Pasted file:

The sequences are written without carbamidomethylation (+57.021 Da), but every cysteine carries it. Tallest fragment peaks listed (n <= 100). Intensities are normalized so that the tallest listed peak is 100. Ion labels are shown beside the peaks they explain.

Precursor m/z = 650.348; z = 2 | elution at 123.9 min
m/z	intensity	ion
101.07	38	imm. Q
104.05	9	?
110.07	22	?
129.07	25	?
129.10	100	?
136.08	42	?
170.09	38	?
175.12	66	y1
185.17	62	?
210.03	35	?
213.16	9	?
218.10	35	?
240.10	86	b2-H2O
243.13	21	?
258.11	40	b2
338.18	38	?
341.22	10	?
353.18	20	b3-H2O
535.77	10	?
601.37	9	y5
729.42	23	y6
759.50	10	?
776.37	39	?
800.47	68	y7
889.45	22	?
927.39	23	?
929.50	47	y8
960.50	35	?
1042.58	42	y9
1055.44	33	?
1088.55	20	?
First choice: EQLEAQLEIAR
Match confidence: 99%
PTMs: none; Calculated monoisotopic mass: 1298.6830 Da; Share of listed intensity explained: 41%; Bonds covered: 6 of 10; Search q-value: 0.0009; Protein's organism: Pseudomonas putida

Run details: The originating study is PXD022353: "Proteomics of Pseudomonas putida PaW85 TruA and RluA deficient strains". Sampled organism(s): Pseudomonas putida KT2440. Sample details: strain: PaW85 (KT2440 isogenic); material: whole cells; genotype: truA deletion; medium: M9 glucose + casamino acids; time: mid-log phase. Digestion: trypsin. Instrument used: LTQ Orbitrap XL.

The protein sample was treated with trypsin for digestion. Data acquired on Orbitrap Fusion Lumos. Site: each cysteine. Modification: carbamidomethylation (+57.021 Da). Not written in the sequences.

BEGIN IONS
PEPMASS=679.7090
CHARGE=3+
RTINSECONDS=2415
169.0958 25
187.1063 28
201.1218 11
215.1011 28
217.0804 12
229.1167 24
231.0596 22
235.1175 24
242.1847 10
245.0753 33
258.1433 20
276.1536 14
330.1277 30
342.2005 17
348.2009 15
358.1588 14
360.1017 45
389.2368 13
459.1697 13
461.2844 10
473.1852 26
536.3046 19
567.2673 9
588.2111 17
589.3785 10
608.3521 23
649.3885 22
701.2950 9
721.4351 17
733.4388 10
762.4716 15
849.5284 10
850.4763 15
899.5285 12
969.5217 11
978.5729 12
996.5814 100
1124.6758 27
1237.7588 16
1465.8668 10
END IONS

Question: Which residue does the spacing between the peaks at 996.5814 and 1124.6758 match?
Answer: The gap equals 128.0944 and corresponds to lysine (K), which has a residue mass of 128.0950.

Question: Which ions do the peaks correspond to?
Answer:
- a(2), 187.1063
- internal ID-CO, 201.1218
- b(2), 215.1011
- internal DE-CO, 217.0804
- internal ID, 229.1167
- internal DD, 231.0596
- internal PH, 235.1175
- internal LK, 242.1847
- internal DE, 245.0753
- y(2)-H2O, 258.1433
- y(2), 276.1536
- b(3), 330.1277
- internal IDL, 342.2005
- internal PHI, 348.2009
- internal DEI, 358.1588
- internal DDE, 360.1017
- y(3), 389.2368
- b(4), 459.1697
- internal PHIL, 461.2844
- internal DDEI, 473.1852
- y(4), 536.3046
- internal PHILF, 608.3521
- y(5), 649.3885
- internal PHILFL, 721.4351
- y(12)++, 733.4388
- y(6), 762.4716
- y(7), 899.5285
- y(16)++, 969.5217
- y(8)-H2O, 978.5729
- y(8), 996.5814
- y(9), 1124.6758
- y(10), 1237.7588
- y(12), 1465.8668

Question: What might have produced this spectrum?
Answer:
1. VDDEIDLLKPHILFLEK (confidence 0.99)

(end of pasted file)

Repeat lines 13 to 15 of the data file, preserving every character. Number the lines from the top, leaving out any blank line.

210.03	35	?
213.16	9	?
218.10	35	?